Histologic Assessment of Lung Tissue
Lung tissues from mice were excised, fixed in 10% formalin solution, embedded in paraffin and cut into 4 μm slices, and then stained with hematoxylin-eosin (H&E) according to standard protocols. The morphometric analysis of inflammatory cell infiltration was performed under light microscopy (100×), selecting venules with diameter of 100–200 μm and bronchi with diameter of 150–300 μm. Typically, five blood vessels or bronchi were selected from each section. A 4-point scoring scale was used: Grade 0, no observable inflammatory cell infiltration; Grade 1, occasional cuff-like inflammatory cell infiltration; Grade 2, inflammatory cells infiltration in most of the veins/bronchus and 1–5 layer(s) of inflammatory cells; Grade 3, obvious inflammatory cells infiltration in most of the veins/bronchus and inflammatory cells greater than 5 layers. The evaluation was performed by an observer who was blind to the group.
Human PBMCs Isolation, Culture, Stimulation and Treatment
Whole blood sample of healthy volunteers was obtained from Clinical Laboratory Center, Beijing Friendship Hospital with written informed consent. Human PBMCs were isolated by gradient centrifugation of EDTA-anticoagulant-treated peripheral blood samples over Lymphocyte Separation Medium (Haoyang Biological Manufacture Co., Ltd., Tianjin, China) using a Ficoll-Paque method. The collected cells were resuspended in RPMI-1640 supplemented with 10% FBS at 2.5×105/mL. The cell suspension was aliquoted (0.2 mL/well) onto a 96-well culture plate. PBMCs were pre-treated with PLE (50 μg/mL), RosS (5 μM), Vic-2 (5 μM), RosA (5 μM) and Mix (consisted of 2.535 μM RosS, 2.361 μM Vic-2 and 0.104 μM RosA, with a molar ratio of 50.70%: 47.22%: 2.08%) for 1 h at 37°C. The cells were then stimulated twice with OVA (0.5 μg/mL) after 12 h and 24 h. The supernatants were then collected to detect the production of inflammatory factors.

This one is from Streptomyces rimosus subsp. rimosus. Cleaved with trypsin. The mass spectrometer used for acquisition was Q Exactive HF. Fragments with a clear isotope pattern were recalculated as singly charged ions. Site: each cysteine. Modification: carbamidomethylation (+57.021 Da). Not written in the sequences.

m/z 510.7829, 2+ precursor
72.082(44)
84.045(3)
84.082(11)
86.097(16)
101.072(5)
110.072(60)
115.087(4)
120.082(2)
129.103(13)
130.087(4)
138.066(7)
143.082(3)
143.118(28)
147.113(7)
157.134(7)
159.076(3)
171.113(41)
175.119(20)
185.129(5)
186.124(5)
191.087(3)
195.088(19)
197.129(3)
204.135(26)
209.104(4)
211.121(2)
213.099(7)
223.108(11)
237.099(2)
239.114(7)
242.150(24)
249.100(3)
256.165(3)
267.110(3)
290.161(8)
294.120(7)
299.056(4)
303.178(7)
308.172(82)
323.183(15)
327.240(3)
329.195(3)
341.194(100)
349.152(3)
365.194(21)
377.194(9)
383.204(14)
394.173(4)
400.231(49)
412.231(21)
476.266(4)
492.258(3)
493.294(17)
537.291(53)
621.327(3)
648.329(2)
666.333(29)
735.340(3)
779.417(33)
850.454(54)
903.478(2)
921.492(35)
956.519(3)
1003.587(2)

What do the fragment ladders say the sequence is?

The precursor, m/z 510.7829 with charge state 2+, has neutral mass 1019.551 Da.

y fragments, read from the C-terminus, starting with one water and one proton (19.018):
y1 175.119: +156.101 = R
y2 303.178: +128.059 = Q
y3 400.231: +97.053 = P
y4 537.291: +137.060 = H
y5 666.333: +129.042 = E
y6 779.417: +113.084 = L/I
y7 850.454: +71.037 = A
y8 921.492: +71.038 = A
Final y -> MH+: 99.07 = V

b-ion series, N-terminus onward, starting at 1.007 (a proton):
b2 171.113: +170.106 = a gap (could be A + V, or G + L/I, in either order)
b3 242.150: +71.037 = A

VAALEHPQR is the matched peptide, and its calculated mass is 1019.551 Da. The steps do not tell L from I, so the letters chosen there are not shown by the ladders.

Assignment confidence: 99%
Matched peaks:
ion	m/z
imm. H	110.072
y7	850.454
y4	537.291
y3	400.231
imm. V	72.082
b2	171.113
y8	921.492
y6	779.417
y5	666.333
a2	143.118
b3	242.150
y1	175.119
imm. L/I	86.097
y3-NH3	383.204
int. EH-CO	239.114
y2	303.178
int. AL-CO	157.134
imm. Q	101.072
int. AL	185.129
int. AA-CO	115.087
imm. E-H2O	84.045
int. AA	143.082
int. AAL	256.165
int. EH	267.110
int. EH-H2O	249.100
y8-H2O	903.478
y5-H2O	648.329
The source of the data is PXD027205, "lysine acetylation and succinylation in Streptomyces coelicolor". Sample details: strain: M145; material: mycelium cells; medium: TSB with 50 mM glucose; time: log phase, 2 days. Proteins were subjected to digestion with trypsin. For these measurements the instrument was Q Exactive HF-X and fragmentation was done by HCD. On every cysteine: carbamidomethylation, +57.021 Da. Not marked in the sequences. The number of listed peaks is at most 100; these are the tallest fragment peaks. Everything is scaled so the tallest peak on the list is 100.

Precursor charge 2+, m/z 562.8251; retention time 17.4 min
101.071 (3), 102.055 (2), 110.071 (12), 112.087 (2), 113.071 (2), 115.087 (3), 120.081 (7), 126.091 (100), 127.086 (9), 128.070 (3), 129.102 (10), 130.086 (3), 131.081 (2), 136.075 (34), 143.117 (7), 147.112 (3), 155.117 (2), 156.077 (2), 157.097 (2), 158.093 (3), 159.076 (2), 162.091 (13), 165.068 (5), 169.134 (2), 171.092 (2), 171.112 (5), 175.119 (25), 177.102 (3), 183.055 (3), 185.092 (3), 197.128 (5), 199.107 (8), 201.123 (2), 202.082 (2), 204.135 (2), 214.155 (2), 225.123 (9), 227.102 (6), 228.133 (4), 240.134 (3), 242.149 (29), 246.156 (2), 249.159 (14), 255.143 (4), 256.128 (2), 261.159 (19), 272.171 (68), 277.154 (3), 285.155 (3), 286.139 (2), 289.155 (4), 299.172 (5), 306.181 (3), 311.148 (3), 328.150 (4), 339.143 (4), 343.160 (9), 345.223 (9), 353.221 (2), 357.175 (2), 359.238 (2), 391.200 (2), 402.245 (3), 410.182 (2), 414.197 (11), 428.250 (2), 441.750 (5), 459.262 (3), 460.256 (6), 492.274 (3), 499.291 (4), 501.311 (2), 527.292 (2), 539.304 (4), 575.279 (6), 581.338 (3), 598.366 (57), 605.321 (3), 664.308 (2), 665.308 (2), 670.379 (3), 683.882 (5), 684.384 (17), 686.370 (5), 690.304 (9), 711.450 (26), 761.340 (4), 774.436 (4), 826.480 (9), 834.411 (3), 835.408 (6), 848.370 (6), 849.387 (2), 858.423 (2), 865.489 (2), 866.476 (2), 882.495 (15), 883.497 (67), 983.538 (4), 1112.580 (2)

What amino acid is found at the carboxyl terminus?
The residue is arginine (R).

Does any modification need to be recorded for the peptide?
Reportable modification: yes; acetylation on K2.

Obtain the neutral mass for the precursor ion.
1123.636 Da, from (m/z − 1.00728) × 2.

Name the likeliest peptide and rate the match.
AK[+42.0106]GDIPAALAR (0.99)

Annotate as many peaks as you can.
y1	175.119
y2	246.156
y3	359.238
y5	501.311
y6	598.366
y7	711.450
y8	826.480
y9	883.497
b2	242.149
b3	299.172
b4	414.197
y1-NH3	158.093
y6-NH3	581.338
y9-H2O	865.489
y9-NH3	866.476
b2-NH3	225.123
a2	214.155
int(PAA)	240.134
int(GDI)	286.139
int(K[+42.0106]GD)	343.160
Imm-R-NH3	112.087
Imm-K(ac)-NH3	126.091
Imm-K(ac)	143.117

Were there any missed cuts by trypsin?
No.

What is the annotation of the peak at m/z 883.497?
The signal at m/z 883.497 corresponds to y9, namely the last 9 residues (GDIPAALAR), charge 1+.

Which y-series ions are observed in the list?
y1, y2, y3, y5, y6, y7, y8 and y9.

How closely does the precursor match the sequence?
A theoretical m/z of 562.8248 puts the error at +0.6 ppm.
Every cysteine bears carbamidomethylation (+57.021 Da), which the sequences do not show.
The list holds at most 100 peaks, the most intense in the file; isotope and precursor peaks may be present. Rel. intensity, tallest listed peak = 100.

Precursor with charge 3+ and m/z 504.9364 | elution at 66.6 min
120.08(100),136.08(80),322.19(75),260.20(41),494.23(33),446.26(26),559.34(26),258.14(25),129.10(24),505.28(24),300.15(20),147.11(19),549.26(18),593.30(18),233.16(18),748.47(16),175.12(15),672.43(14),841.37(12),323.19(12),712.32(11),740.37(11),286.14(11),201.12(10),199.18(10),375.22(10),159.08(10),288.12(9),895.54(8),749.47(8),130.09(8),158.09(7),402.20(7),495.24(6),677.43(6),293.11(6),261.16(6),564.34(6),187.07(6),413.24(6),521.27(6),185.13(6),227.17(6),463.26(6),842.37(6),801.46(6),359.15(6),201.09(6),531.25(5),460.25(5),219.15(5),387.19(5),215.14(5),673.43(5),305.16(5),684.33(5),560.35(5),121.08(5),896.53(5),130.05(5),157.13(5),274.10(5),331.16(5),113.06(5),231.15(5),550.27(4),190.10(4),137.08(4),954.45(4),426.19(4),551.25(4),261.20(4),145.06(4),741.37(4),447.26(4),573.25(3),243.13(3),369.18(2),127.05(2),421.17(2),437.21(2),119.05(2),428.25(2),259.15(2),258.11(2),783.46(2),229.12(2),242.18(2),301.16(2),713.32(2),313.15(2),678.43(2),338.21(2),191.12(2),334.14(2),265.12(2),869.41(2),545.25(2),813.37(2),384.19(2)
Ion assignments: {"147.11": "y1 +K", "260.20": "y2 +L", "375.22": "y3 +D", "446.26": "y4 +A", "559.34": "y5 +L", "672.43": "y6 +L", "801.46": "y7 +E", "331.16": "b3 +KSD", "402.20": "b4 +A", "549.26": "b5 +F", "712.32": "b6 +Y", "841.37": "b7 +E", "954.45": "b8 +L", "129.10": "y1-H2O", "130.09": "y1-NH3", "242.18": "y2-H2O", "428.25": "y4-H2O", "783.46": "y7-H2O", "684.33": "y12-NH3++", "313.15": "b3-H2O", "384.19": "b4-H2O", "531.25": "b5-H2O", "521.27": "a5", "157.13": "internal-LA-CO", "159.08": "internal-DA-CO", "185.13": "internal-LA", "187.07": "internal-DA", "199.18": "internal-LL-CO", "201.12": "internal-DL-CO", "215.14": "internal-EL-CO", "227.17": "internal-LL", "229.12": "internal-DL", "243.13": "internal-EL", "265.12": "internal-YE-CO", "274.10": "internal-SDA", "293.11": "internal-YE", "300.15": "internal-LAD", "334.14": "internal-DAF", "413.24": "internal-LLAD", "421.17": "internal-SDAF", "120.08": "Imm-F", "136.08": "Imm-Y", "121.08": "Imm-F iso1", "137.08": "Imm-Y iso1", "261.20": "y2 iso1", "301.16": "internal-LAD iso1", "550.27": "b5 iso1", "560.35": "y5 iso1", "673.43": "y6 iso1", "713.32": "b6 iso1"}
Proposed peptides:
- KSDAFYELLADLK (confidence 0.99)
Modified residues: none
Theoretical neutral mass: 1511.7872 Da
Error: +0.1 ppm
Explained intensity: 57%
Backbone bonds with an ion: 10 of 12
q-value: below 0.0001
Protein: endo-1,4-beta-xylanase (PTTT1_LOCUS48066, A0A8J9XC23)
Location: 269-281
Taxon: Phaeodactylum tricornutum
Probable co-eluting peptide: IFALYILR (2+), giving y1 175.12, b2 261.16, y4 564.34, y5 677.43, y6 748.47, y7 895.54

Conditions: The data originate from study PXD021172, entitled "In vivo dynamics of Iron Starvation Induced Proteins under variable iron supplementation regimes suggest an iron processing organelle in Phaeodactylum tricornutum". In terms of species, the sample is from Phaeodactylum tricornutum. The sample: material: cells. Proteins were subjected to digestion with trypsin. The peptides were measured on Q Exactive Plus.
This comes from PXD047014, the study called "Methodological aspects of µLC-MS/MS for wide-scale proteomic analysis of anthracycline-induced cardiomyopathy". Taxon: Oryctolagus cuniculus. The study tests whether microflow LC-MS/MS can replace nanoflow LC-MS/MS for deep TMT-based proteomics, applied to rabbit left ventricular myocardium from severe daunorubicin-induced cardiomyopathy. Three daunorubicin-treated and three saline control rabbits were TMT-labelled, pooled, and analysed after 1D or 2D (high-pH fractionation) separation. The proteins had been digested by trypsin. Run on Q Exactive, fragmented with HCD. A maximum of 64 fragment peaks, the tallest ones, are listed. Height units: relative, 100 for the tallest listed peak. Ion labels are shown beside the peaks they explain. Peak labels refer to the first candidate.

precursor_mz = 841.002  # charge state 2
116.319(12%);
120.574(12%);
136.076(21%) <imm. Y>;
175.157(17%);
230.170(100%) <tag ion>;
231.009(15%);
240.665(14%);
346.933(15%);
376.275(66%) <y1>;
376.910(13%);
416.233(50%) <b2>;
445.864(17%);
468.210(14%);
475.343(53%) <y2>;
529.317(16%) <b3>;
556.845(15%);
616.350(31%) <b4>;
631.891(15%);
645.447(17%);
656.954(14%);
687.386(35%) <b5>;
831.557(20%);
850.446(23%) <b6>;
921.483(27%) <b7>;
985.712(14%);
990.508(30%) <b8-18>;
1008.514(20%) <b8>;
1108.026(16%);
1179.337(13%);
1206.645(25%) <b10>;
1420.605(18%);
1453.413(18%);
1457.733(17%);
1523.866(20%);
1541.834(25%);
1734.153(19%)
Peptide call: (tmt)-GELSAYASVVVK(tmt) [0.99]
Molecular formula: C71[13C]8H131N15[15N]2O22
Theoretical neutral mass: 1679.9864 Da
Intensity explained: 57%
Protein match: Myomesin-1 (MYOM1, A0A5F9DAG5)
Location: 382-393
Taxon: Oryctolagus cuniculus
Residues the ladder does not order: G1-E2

The human study had full ethical approval from the Institutional Ethics Committee of Clinical laboratory, Beijing Friendship Hospital (Beijing, China) (Permission number: BFHCC20160110). The written informed consent was acquired from every patient. The study was conducted in line with the guidelines outlined in the Declaration of Helsinki.
RBL-2H3 Cell Culture, Stimulation and Treatment
Rat basophilic leukemia −2H3 (RBL-2H3) cell line was purchased from National Infrastructure of Cell Line Resource (Beijing, China) and cultured in DMEM medium supplemented with 10% FBS and 100 U/mL penicillin and 100 μg/mL streptomycin at 37°C in a 5% CO2 incubator. Cells were seeded at 4×104 cells per well onto 96-well plates for TNF-α determination, 8×104 cells per well on 48-well plates for β-hexosaminidase (β-Hex), toluidine blue and immunofluorescence detection, and 2×106 cells in culture dishes for Western blotting (WB) analysis. The plated cells were sensitized with 50 ng/mL anti-DNP IgE (Sigma-aldrich) for 12 h, before being pretreated with PLE (50 μg/mL), RosS (5 μM), Vic-2 (5 μM), RosA (5 μM) and Mix (consisted of 2.535 μM RosS, 2.361 μM Vic-2 and 0.104 μM RosA, with a molar ratio of 50.70%: 47.22%: 2.08%), or with Mix, Syk inhibitor (BAY61-3606, 0.05 μM), PKC inhibitor (Rottlerin, 1 μM), NF-κB inhibitor (BAY11-7082, 2 μM) and cPLA2 inhibitor (Arachidonyl trifluoromethyl ketone, ATK, 1 μM) for 1 h, and control cells were cultured under normal conditions with vehicle. Then, the cells were stimulated with 25 ng/mL DNP-BSA (Biosearch, California, USA) in PIPES buffer for 45 min, cell culture supernatants were collected for β-Hex detection and cells were used for toluidine blue staining. Or the cells were stimulated with 25 ng/mL DNP-BSA in complete DMEM medium for 12 h (cell culture supernatants were collected for TNF-α test) or 4 h (cells were used for immunofluorescence staining and WB analysis).
β-Hexosaminidase Secretion Assay